Outside brokerage accts -- charges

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Aug 26, 2009 5:35 pm

QUESTION:  I am interested in knowing, does your firm charges you a fee if you insist on maintaining an outside brokerage account. 

 
The firm with which I'm affiliated has a policy of charging a $100 fee for each outside brokerage account I maintain, e.g., at E*Trade.  This fee supposedly represents the extra cost for monitoring the outside brokerage account; but the fee would be waived if I instead transfer the funds to the firm with which I'm affiliated because my activity can supposedly be easier monitored.  
 
Thanks,
Aug 26, 2009 5:56 pm

My firm doesn't charge a fee because I'm not given a choice.   All my accounts have to be with my b/d end of story.

Aug 27, 2009 12:23 pm

Didn't I answer this question yesterday?

 
The answer is: Get over it.  Consider yourself lucky to have the chance for an outside account.
 
Either compliance had to set up a data feed with e*trade to get your transactions electronically (costs money), or they have to go line by line through your statements and manually enter your buy of 5 shares of Disney stock.  In my opinion - $100 is cheap.
 
Both of these problems can be avoided by the firm if they made you have an account at your B/D.
Aug 27, 2009 12:26 pm

Questions end with question marks.

Aug 27, 2009 2:53 pm
Newdog:

QUESTION:  I am interested in knowing, does your firm charges you a fee if you insist on maintaining an outside brokerage account. 

 
The firm with which I'm affiliated has a policy of charging a $100 fee for each outside brokerage account I maintain, e.g., at E*Trade.  This fee supposedly represents the extra cost for monitoring the outside brokerage account; but the fee would be waived if I instead transfer the funds to the firm with which I'm affiliated because my activity can supposedly be easier monitored.  
 
Thanks,


 
The easy way around these hoops is to just set the brokerage account up with your money but title it in a client's name and just reimburse them for the capital gains and dividends that they'll be charged taxes on.  Also you can offer to let them add their money to the etrade account as well (afterall it's in their name).  The typical arrangement in these situations is that the client keeps the first 4% of the profits you earn trading their money, and you will receive 20% of the profits earned over the first 4%.  Just be sure you don't put this arrangement in writing, rather stress that it's a "handshake agreement among gentlemen."  The client will be impressed with your condour.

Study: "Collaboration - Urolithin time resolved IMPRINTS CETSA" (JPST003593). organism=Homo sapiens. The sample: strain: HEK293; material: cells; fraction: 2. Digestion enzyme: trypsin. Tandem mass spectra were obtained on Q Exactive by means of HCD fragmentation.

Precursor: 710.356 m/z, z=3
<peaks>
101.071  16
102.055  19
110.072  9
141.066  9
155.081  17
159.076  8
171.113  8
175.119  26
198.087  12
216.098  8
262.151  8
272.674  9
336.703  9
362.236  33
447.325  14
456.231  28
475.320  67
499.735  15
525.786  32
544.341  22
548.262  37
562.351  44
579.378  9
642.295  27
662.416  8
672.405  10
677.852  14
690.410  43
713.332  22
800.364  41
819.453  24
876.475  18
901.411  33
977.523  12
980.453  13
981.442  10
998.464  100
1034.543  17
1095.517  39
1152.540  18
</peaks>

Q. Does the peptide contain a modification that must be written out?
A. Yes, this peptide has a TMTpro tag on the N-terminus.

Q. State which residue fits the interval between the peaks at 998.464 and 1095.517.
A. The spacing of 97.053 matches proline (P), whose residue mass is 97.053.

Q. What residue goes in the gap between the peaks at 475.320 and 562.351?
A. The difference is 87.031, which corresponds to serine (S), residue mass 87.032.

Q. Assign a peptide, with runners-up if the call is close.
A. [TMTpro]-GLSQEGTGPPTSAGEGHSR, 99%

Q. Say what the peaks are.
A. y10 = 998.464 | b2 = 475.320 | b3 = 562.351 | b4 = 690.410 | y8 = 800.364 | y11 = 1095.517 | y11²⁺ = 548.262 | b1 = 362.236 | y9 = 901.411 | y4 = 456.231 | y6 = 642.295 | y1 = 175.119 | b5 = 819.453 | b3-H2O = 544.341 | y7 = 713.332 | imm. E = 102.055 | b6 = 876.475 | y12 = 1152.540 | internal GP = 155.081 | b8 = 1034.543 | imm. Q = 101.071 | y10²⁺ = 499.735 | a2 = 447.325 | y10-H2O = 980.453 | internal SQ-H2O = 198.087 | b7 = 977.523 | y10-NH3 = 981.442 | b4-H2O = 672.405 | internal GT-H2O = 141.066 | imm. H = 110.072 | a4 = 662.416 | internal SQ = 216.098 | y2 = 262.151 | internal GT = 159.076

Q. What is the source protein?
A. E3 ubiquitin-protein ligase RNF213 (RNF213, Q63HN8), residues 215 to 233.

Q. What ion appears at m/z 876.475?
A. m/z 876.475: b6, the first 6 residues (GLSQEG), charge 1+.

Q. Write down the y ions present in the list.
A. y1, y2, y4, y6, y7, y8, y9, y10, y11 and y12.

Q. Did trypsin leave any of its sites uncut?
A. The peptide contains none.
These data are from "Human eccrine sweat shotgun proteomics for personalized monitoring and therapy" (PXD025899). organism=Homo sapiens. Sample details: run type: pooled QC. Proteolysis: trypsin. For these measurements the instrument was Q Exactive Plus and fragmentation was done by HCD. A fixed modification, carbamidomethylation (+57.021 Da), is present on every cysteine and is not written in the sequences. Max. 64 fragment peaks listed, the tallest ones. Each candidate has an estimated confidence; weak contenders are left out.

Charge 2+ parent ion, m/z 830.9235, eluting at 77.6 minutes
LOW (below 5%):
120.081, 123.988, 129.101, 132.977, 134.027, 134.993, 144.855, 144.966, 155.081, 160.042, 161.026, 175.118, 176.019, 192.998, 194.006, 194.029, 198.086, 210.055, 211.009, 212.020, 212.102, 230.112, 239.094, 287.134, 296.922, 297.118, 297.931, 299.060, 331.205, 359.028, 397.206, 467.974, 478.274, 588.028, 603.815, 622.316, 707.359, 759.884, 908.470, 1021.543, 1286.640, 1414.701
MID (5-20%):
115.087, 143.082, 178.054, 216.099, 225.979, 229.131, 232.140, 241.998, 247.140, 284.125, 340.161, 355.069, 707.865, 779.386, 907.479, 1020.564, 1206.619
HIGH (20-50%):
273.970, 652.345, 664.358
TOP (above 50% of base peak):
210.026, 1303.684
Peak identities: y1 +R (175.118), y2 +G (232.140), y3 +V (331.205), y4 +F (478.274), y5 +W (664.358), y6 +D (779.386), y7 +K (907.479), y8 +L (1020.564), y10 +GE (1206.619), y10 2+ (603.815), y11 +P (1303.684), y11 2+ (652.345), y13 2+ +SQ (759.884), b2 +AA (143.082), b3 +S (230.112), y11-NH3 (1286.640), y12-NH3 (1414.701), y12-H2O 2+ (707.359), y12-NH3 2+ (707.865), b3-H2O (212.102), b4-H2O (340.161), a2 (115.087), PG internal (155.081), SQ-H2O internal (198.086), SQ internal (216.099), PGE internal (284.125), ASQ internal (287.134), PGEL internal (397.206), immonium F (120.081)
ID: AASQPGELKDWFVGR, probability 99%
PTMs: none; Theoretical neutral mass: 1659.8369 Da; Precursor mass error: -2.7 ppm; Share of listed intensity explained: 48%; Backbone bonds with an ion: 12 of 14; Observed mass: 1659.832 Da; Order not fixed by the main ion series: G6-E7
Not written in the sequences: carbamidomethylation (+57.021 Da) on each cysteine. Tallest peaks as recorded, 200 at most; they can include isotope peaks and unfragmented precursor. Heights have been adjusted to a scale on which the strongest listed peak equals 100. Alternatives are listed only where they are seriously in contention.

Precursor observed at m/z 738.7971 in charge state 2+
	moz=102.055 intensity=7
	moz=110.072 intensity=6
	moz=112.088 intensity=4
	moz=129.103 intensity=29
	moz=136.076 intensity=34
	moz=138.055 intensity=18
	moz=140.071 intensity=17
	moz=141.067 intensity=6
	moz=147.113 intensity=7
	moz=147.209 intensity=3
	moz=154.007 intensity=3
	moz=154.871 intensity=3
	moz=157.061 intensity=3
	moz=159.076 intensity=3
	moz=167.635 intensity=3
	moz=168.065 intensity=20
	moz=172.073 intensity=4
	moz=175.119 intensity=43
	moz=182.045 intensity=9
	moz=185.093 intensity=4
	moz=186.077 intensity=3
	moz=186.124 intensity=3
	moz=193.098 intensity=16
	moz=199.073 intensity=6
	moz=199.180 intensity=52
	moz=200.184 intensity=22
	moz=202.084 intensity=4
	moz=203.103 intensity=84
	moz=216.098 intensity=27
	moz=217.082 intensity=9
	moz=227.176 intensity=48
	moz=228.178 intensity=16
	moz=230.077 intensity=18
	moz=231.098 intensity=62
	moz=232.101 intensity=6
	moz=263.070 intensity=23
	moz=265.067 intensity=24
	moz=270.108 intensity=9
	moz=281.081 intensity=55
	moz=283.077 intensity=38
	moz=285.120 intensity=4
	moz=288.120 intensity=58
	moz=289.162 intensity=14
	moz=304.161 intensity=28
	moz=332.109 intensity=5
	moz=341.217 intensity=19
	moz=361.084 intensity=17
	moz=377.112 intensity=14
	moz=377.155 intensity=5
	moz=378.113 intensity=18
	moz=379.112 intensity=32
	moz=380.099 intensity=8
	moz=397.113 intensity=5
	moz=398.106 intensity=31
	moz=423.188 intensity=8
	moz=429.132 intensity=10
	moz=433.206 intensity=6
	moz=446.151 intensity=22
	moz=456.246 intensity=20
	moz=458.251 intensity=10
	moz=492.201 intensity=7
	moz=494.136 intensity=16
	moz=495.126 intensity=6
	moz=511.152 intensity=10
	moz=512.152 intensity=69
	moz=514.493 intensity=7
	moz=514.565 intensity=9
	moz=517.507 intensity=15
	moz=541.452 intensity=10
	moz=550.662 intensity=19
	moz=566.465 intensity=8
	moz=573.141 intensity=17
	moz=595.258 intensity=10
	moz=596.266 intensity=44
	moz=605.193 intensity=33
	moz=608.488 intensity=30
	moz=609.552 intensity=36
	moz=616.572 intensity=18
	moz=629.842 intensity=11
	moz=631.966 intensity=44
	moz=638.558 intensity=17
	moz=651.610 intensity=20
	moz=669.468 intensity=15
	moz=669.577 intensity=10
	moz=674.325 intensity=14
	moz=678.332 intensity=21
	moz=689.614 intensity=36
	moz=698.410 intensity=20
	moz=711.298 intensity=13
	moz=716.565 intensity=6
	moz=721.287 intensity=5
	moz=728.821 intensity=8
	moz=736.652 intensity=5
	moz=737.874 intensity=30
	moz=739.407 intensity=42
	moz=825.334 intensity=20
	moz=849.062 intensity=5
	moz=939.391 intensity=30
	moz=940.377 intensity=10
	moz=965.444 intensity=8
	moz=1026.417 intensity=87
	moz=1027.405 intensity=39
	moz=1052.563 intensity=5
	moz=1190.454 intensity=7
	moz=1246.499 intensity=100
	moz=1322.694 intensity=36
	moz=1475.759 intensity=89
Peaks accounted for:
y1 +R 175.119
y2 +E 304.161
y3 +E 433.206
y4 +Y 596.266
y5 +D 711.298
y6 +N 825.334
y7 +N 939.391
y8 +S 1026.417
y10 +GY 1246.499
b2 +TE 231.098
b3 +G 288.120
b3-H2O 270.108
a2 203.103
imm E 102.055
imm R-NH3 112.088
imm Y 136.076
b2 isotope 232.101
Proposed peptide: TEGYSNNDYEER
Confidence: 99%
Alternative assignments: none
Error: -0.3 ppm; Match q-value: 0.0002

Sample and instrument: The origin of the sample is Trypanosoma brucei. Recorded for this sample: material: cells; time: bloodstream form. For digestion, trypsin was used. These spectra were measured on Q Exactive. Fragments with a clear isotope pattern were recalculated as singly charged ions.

Aug 27, 2009 3:10 pm
BerkshireBull:
Newdog:

QUESTION:  I am interested in knowing, does your firm charges you a fee if you insist on maintaining an outside brokerage account. 

 
The firm with which I'm affiliated has a policy of charging a $100 fee for each outside brokerage account I maintain, e.g., at E*Trade.  This fee supposedly represents the extra cost for monitoring the outside brokerage account; but the fee would be waived if I instead transfer the funds to the firm with which I'm affiliated because my activity can supposedly be easier monitored.  
 
Thanks,


 
The easy way around these hoops is to just set the brokerage account up with your money but title it in a client's name and just reimburse them for the capital gains and dividends that they'll be charged taxes on.  Also you can offer to let them add their money to the etrade account as well (afterall it's in their name).  The typical arrangement in these situations is that the client keeps the first 4% of the profits you earn trading their money, and you will receive 20% of the profits earned over the first 4%.  Just be sure you don't put this arrangement in writing, rather stress that it's a "handshake agreement among gentlemen."  The client will be impressed with your condour.
 
 I just hope people don't think your serious, lol. 
Aug 27, 2009 6:06 pm

That's awesome!

Aug 27, 2009 11:53 pm
BerkshireBull:

The easy way around these hoops is to just set the brokerage account up with your money but title it in a client's name and just reimburse them for the capital gains and dividends that they'll be charged taxes on.  Also you can offer to let them add their money to the etrade account as well (afterall it's in their name).  The typical arrangement in these situations is that the client keeps the first 4% of the profits you earn trading their money, and you will receive 20% of the profits earned over the first 4%.  Just be sure you don't put this arrangement in writing, rather stress that it's a "handshake agreement among gentlemen."  The client will be impressed with your condour.


Handshake and a phone call...Isn't that the Jones model?